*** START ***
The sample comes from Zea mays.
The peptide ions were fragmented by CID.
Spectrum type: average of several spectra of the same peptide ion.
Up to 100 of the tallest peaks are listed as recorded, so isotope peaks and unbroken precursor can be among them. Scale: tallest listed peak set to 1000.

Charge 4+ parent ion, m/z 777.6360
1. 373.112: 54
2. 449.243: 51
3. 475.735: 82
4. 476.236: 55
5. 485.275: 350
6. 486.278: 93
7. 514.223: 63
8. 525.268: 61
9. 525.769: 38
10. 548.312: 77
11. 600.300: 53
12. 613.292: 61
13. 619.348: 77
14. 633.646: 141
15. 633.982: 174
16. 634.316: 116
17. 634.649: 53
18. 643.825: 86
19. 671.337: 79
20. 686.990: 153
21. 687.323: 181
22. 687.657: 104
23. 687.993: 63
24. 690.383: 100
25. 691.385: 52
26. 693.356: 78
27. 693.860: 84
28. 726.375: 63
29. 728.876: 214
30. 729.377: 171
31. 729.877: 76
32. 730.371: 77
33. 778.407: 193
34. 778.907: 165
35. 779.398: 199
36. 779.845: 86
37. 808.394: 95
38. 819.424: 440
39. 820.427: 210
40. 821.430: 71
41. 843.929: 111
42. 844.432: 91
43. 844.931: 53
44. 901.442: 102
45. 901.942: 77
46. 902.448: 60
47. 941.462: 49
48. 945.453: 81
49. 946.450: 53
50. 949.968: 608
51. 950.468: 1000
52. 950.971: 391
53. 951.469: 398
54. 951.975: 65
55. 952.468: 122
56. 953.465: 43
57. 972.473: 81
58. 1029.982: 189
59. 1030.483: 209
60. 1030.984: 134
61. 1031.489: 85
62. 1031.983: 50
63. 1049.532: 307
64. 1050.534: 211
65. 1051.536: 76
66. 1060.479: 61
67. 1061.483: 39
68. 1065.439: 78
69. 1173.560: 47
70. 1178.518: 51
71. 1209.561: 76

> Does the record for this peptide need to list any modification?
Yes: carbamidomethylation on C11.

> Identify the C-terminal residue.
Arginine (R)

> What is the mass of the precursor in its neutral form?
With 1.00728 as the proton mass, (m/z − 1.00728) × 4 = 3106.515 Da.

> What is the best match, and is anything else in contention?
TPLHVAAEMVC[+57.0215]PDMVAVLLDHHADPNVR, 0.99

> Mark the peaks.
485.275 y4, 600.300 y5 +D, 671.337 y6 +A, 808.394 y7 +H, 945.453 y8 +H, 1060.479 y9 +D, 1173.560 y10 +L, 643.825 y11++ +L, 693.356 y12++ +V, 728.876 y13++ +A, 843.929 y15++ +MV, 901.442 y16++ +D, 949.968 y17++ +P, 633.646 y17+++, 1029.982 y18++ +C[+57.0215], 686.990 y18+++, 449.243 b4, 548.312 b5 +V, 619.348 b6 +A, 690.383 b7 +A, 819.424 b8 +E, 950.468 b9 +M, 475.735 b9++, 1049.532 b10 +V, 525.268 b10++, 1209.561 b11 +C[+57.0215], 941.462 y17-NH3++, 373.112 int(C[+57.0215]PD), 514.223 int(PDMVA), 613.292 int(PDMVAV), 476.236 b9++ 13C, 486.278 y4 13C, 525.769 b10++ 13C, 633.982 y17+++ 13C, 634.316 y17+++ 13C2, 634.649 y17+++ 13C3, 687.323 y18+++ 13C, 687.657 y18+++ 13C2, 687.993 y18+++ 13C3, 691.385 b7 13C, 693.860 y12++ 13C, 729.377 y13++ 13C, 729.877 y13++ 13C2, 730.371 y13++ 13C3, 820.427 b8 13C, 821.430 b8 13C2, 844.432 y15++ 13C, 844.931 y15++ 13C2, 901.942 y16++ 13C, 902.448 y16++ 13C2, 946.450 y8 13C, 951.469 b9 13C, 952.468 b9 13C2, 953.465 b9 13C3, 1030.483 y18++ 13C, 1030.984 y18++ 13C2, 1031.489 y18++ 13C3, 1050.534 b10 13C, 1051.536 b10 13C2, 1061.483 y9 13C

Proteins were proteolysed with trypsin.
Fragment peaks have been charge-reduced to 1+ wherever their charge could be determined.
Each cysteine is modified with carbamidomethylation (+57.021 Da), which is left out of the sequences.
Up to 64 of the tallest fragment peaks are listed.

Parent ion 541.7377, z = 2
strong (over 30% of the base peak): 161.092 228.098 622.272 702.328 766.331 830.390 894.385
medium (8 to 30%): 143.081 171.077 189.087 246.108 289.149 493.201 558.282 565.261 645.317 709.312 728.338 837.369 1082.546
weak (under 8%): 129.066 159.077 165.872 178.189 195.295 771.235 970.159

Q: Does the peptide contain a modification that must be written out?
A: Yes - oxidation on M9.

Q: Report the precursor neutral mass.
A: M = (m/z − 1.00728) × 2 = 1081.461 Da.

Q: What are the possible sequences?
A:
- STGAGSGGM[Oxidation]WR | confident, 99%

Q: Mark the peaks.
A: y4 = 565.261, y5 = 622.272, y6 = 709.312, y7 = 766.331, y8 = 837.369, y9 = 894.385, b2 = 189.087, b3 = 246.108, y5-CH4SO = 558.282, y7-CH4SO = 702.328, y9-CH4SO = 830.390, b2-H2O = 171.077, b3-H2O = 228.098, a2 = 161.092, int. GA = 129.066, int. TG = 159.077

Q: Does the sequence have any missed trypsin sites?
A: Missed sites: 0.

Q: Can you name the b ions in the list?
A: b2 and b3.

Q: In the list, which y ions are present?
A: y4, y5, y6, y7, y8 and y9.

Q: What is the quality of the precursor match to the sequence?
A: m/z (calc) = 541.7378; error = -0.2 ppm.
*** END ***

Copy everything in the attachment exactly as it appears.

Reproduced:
The sample comes from Zea mays.
The peptide ions were fragmented by CID.
Spectrum type: average of several spectra of the same peptide ion.
Up to 100 of the tallest peaks are listed as recorded, so isotope peaks and unbroken precursor can be among them. Scale: tallest listed peak set to 1000.

Charge 4+ parent ion, m/z 777.6360
1. 373.112: 54
2. 449.243: 51
3. 475.735: 82
4. 476.236: 55
5. 485.275: 350
6. 486.278: 93
7. 514.223: 63
8. 525.268: 61
9. 525.769: 38
10. 548.312: 77
11. 600.300: 53
12. 613.292: 61
13. 619.348: 77
14. 633.646: 141
15. 633.982: 174
16. 634.316: 116
17. 634.649: 53
18. 643.825: 86
19. 671.337: 79
20. 686.990: 153
21. 687.323: 181
22. 687.657: 104
23. 687.993: 63
24. 690.383: 100
25. 691.385: 52
26. 693.356: 78
27. 693.860: 84
28. 726.375: 63
29. 728.876: 214
30. 729.377: 171
31. 729.877: 76
32. 730.371: 77
33. 778.407: 193
34. 778.907: 165
35. 779.398: 199
36. 779.845: 86
37. 808.394: 95
38. 819.424: 440
39. 820.427: 210
40. 821.430: 71
41. 843.929: 111
42. 844.432: 91
43. 844.931: 53
44. 901.442: 102
45. 901.942: 77
46. 902.448: 60
47. 941.462: 49
48. 945.453: 81
49. 946.450: 53
50. 949.968: 608
51. 950.468: 1000
52. 950.971: 391
53. 951.469: 398
54. 951.975: 65
55. 952.468: 122
56. 953.465: 43
57. 972.473: 81
58. 1029.982: 189
59. 1030.483: 209
60. 1030.984: 134
61. 1031.489: 85
62. 1031.983: 50
63. 1049.532: 307
64. 1050.534: 211
65. 1051.536: 76
66. 1060.479: 61
67. 1061.483: 39
68. 1065.439: 78
69. 1173.560: 47
70. 1178.518: 51
71. 1209.561: 76

> Does the record for this peptide need to list any modification?
Yes: carbamidomethylation on C11.

> Identify the C-terminal residue.
Arginine (R)

> What is the mass of the precursor in its neutral form?
With 1.00728 as the proton mass, (m/z − 1.00728) × 4 = 3106.515 Da.

> What is the best match, and is anything else in contention?
TPLHVAAEMVC[+57.0215]PDMVAVLLDHHADPNVR, 0.99

> Mark the peaks.
485.275 y4, 600.300 y5 +D, 671.337 y6 +A, 808.394 y7 +H, 945.453 y8 +H, 1060.479 y9 +D, 1173.560 y10 +L, 643.825 y11++ +L, 693.356 y12++ +V, 728.876 y13++ +A, 843.929 y15++ +MV, 901.442 y16++ +D, 949.968 y17++ +P, 633.646 y17+++, 1029.982 y18++ +C[+57.0215], 686.990 y18+++, 449.243 b4, 548.312 b5 +V, 619.348 b6 +A, 690.383 b7 +A, 819.424 b8 +E, 950.468 b9 +M, 475.735 b9++, 1049.532 b10 +V, 525.268 b10++, 1209.561 b11 +C[+57.0215], 941.462 y17-NH3++, 373.112 int(C[+57.0215]PD), 514.223 int(PDMVA), 613.292 int(PDMVAV), 476.236 b9++ 13C, 486.278 y4 13C, 525.769 b10++ 13C, 633.982 y17+++ 13C, 634.316 y17+++ 13C2, 634.649 y17+++ 13C3, 687.323 y18+++ 13C, 687.657 y18+++ 13C2, 687.993 y18+++ 13C3, 691.385 b7 13C, 693.860 y12++ 13C, 729.377 y13++ 13C, 729.877 y13++ 13C2, 730.371 y13++ 13C3, 820.427 b8 13C, 821.430 b8 13C2, 844.432 y15++ 13C, 844.931 y15++ 13C2, 901.942 y16++ 13C, 902.448 y16++ 13C2, 946.450 y8 13C, 951.469 b9 13C, 952.468 b9 13C2, 953.465 b9 13C3, 1030.483 y18++ 13C, 1030.984 y18++ 13C2, 1031.489 y18++ 13C3, 1050.534 b10 13C, 1051.536 b10 13C2, 1061.483 y9 13C

Proteins were proteolysed with trypsin.
Fragment peaks have been charge-reduced to 1+ wherever their charge could be determined.
Each cysteine is modified with carbamidomethylation (+57.021 Da), which is left out of the sequences.
Up to 64 of the tallest fragment peaks are listed.

Parent ion 541.7377, z = 2
strong (over 30% of the base peak): 161.092 228.098 622.272 702.328 766.331 830.390 894.385
medium (8 to 30%): 143.081 171.077 189.087 246.108 289.149 493.201 558.282 565.261 645.317 709.312 728.338 837.369 1082.546
weak (under 8%): 129.066 159.077 165.872 178.189 195.295 771.235 970.159

Q: Does the peptide contain a modification that must be written out?
A: Yes - oxidation on M9.

Q: Report the precursor neutral mass.
A: M = (m/z − 1.00728) × 2 = 1081.461 Da.

Q: What are the possible sequences?
A:
- STGAGSGGM[Oxidation]WR | confident, 99%

Q: Mark the peaks.
A: y4 = 565.261, y5 = 622.272, y6 = 709.312, y7 = 766.331, y8 = 837.369, y9 = 894.385, b2 = 189.087, b3 = 246.108, y5-CH4SO = 558.282, y7-CH4SO = 702.328, y9-CH4SO = 830.390, b2-H2O = 171.077, b3-H2O = 228.098, a2 = 161.092, int. GA = 129.066, int. TG = 159.077

Q: Does the sequence have any missed trypsin sites?
A: Missed sites: 0.

Q: Can you name the b ions in the list?
A: b2 and b3.

Q: In the list, which y ions are present?
A: y4, y5, y6, y7, y8 and y9.

Q: What is the quality of the precursor match to the sequence?
A: m/z (calc) = 541.7378; error = -0.2 ppm.